Yesterday was the 70th anniversary of the end of World War II. Not many of those who fought in that bloody epic conflict are still around. We should salute those who are.
Do you think a world war on that scale could happen again? Would we be capable of the same sacrifices, both on the battlefields and on the homefront?
A tribute to the anniversary after the jump.An editorial from the Tulsa World:
World War II, and in particular the war in the Pacific, officially ended Sept. 2, 1945, on the deck of the USS Missouri. It was the long-awaited conclusion of a bloody conflict — V-J Day.
World War II had been history’s deadliest war, and the fight in the Pacific was especially difficult. World War II claimed 419,400 Americans lives. Another 670,000 were wounded. In the Pacific, 111,606 Americans died and 253,142 were wounded. For Japan: 1.7 million diedBoth totals would have been much higher if the U.S. had invaded Japan. But two atom bombs finally brought Japan to its knees and ended the killing.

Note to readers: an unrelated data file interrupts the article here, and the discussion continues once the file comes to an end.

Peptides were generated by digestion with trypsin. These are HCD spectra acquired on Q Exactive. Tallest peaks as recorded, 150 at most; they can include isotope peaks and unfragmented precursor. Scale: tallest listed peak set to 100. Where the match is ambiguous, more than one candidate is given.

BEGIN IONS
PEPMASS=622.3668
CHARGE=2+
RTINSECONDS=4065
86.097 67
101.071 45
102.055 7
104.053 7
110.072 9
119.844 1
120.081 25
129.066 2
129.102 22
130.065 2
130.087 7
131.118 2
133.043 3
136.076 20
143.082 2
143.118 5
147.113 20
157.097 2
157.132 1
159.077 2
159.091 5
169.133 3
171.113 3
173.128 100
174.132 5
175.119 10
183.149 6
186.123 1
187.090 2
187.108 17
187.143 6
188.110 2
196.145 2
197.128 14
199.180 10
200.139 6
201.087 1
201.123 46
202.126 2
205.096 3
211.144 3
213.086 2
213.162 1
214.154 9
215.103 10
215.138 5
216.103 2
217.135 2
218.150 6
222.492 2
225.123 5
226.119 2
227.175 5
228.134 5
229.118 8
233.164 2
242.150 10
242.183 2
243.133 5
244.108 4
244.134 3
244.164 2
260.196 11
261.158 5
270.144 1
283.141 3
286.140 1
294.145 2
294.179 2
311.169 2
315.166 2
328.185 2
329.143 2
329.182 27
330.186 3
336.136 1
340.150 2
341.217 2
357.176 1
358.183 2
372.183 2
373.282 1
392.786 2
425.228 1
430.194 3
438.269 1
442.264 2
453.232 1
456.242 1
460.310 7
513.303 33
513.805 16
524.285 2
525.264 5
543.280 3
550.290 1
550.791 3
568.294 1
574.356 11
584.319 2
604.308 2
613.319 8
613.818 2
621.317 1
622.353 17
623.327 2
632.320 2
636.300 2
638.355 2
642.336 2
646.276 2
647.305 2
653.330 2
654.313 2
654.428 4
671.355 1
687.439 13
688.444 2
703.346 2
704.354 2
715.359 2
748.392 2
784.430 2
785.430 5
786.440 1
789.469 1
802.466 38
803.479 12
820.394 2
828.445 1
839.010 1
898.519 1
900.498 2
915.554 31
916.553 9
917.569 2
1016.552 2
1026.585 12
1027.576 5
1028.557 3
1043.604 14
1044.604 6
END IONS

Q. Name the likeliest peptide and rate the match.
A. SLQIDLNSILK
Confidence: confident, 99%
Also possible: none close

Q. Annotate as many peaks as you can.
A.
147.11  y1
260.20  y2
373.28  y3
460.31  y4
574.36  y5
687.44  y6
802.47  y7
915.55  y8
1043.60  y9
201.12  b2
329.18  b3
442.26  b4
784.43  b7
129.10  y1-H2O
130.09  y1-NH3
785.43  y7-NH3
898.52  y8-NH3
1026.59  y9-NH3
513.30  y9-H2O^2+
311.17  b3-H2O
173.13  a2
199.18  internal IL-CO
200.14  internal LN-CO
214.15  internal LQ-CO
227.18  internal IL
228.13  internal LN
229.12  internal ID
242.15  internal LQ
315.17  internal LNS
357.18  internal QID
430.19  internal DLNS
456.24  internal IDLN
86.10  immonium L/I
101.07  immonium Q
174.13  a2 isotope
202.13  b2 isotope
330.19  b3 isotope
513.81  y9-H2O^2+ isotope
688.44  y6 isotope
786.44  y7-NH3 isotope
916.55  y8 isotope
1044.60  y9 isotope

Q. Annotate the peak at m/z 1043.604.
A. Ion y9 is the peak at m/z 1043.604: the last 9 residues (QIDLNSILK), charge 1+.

Gen. Douglas MacArthur, commander of Southwest Pacific forces, presided over the surrender ceremonies. Although the Japanese attack on Dec. 7, 1941, was still raw and the horrific fight in the Pacific still fresh, MacArthur showed an enormous amount of grace during the 23-minute ceremony.
Concluding his short speech, MacArthur said: “It is my earnest hope, and indeed the hope of all mankind, that from this solemn occasion a better world shall emerge out of the blood and carnage of the past — a world dedicated to the dignity of man and the fulfillment of his most cherished wish for freedom, tolerance and justice.”
The allied victory in World War II was a great one, not just because of the effort involved, but also because of the ideals that were championed — specifically the freedom, tolerance and justice MacArthur spoke of. Great too were the accomplishments of the peace — a rebuilt Germany and Japan that answered for their horrors, but eventually rejoined the world order as peaceful, democratic neighbors, worthy of the world’s trust.
Seventy years later, we celebrate the memory of those who sacrificed their lives for freedom and for the ability of the world — its greatest values challenged in bloody conflict — to rebuild itself better, stronger and more resolute.